The Conservation Advisory Group, however, recommended refusal for this application to demolish the existing dwelling and erect a three storey building with 2no two bedroom flats and 1no one bedroom flat, considering the design to be inappropriate for the area. There were also concerns about the lack of clarity in the drawings submitted as these did not make clear the parking provision. This is the second application for this site in recent years. The previous application for a single four bedroomed house with a garage has not been implemented. It had been refused by the Council but then allowed on appeal by a planning inspector. In front of the adjacent property (19A Bath Street) it is interesting to note the two (redundant) petrol pumps which are on the local list of heritage assets. These “Shellmex” pumps from the early 1950s are a reminder of what was one of the first, if not the first, petrol station in Brighton. It seems they remained in use into the 21st century which explains why they carry stickers, added in the latter part of the 20th century, indicating “three star” and “four star” petrol. With the introduction of unleaded petrol such terms are themselves of historical interest, being no longer a feature of our modern fuel pumps.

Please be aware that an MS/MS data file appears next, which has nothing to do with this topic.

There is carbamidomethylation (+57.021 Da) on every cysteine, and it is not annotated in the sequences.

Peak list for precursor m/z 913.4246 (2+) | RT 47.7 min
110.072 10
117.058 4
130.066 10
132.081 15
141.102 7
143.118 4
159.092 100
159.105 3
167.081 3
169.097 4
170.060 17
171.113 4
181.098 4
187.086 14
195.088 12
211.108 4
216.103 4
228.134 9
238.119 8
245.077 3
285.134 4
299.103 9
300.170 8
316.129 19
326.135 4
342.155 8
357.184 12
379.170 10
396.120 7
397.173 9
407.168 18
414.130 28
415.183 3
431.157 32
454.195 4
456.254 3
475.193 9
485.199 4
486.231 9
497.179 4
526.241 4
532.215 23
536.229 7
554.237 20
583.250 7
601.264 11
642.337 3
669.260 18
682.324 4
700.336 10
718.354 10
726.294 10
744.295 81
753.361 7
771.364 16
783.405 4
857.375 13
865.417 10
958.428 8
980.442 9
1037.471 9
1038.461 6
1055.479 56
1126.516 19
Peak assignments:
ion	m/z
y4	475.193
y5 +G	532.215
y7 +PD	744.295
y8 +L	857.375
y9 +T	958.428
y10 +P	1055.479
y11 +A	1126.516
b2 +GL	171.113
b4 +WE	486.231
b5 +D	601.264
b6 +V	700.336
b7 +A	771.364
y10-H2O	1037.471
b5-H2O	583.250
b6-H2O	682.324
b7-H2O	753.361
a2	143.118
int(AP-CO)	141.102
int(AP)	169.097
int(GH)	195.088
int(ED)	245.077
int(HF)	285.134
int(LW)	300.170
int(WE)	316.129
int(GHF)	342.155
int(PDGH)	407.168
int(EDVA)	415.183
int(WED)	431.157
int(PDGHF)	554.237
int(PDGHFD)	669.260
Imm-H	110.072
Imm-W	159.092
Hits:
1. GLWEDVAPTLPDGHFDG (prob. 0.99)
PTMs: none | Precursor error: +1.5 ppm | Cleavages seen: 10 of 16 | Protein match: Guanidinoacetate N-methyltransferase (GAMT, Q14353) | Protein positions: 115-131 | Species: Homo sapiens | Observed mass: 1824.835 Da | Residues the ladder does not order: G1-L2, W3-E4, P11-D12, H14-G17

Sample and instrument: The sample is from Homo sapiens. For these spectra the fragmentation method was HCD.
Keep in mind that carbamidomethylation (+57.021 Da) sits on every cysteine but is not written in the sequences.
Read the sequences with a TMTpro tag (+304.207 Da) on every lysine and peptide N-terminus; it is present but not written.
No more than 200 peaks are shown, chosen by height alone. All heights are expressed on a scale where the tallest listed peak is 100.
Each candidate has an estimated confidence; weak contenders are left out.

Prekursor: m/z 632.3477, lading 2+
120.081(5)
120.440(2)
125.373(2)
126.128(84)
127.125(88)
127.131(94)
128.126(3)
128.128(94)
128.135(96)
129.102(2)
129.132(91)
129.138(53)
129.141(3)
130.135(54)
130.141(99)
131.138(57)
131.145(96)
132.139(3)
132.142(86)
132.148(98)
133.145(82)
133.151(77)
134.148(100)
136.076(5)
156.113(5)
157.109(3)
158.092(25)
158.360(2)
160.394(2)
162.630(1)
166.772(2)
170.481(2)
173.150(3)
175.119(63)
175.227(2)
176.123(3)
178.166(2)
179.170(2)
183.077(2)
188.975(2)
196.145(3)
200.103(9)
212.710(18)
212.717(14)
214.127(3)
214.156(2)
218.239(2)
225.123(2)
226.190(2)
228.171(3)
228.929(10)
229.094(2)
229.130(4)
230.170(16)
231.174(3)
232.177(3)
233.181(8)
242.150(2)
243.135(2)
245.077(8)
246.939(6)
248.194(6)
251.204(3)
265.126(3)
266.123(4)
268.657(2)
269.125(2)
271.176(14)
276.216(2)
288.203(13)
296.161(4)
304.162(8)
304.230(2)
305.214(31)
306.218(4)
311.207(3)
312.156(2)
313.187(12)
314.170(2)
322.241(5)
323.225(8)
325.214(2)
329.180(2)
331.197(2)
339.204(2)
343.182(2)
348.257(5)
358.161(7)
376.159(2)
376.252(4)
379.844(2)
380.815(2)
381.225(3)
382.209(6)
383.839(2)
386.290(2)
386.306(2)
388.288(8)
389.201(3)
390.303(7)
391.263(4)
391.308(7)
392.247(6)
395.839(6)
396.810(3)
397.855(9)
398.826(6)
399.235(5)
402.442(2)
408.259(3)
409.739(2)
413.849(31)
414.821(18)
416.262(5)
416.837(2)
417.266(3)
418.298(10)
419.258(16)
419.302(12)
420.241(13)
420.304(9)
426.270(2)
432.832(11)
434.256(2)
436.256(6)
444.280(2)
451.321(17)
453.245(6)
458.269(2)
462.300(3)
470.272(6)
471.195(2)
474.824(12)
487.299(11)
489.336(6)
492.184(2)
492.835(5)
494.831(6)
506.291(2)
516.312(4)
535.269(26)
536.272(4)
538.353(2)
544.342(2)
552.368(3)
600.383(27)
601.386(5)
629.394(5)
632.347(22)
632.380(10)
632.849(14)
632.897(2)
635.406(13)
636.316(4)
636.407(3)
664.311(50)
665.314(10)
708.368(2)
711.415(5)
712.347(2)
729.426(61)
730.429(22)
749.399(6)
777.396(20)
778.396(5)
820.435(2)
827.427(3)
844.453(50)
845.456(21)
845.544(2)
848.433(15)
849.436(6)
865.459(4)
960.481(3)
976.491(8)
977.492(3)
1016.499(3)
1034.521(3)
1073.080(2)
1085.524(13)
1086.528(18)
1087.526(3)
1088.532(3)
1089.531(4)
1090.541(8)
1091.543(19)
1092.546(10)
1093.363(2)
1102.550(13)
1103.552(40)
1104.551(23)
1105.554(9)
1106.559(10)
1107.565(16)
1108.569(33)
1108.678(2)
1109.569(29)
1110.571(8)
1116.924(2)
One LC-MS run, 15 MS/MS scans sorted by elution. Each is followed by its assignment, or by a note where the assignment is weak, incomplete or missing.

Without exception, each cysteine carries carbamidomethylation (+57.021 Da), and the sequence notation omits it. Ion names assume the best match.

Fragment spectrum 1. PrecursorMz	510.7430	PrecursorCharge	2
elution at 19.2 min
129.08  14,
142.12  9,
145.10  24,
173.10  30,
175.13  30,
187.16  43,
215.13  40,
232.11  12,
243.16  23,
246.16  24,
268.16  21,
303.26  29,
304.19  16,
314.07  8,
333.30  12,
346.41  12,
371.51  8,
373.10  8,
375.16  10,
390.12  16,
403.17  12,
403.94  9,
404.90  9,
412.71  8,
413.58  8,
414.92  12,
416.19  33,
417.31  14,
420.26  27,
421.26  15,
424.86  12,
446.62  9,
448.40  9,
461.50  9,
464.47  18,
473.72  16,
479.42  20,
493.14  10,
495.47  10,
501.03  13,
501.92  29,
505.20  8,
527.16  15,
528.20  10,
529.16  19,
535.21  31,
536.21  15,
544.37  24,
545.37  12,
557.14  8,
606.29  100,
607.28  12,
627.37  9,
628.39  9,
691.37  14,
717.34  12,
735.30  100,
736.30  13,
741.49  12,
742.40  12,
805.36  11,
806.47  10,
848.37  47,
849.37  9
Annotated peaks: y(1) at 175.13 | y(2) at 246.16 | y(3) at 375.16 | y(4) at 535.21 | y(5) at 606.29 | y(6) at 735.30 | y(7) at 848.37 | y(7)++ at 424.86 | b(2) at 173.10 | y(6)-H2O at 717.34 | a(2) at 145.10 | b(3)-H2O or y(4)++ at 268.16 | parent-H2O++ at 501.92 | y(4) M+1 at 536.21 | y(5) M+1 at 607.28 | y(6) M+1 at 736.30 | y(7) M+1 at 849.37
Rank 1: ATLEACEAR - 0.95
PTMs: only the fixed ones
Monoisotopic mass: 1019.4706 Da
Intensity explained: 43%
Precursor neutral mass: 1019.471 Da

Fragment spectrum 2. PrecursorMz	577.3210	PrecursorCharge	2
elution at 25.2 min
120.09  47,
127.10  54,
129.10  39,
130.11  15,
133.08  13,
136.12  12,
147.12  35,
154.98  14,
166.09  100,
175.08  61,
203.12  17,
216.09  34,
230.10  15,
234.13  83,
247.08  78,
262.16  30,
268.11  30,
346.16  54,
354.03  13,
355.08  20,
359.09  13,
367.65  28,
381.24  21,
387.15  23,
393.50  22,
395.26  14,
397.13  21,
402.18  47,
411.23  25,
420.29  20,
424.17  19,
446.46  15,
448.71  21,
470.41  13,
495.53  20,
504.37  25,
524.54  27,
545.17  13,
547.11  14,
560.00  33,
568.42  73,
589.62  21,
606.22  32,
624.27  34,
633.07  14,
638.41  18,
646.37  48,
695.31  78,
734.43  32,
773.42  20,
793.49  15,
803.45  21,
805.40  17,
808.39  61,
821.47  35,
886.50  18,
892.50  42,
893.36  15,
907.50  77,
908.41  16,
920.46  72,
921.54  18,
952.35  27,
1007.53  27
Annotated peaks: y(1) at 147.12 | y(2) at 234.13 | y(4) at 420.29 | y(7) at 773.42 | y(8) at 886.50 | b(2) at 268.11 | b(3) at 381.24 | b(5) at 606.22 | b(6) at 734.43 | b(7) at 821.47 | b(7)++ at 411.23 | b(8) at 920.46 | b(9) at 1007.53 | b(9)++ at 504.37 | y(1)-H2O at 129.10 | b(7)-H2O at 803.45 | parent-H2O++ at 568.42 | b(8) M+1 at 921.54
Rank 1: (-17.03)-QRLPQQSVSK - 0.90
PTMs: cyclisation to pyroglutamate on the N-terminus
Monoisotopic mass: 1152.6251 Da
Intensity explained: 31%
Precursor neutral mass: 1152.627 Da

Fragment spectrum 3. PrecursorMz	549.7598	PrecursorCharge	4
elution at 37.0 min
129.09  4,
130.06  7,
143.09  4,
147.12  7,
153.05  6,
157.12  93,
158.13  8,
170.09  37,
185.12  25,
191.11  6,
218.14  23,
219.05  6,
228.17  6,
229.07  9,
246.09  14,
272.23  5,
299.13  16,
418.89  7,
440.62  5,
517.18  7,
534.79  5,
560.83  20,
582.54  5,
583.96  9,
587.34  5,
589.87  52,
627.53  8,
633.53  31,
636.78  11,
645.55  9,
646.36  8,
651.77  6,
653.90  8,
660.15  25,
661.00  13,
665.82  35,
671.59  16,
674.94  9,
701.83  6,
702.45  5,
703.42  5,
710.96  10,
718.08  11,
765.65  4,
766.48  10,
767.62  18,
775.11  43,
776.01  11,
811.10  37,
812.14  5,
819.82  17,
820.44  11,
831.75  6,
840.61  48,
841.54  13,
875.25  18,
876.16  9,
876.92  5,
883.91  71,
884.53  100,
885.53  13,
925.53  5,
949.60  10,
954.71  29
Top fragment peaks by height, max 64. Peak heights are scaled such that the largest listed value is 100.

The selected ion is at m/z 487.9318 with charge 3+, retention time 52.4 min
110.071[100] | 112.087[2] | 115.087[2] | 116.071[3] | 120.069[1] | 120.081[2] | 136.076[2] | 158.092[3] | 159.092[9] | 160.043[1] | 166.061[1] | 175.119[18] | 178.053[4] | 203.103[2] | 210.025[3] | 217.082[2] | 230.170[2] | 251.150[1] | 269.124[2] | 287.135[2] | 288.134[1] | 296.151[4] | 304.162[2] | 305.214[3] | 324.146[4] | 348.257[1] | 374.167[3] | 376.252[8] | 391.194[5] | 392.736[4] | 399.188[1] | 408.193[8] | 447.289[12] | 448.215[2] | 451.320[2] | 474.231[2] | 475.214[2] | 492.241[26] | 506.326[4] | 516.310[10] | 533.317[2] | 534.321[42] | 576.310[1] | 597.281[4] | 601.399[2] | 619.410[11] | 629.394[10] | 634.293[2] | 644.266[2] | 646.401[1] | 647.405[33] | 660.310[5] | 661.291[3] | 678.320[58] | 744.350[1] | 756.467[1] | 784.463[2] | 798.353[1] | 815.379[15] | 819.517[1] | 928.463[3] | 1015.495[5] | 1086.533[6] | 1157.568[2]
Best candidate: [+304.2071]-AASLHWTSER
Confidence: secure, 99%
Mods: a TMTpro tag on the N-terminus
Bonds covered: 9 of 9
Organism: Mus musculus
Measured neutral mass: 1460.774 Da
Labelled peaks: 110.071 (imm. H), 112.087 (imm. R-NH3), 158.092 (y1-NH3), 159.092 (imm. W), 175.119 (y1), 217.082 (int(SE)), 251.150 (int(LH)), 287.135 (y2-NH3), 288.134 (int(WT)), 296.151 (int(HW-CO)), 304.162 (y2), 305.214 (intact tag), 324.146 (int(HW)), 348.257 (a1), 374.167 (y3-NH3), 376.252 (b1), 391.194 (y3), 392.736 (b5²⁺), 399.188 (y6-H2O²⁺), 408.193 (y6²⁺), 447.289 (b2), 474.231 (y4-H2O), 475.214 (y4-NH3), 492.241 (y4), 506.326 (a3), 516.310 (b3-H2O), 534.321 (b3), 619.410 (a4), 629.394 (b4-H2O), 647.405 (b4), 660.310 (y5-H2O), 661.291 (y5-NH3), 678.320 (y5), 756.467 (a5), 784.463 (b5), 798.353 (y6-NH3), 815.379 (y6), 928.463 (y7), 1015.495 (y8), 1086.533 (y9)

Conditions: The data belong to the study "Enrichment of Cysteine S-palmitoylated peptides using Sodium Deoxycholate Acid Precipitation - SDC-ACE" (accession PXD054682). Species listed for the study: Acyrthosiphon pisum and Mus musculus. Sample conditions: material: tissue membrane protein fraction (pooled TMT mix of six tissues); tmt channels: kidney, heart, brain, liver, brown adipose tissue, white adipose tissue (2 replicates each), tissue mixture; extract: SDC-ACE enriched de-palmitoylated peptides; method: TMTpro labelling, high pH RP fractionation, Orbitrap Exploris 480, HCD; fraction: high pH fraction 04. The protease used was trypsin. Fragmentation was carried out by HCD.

A further application to replace the existing pitched roof with a mansard roof incorporating a single dormer both front and rear has been submitted. The current proposal is to raise the roof line slightly less than proposed in the previous application, which the council refused, and not to raise the height of the front parapet. The current application points out that there are many examples of buildings within Brighton and Hove of a similar size, period and style, which have traditional mansard roofs and that there are also examples of the council’s granting permission for similar mansard alterations to unlisted buildings in other conservation areas.

Have you noticed an increase in the number of ‘lost cat’ signs stuck up on trees, bins etc in the West Hill area?
There is a more effective method to find an aimlessly wandering feline than the traditional photo stapled to a tree.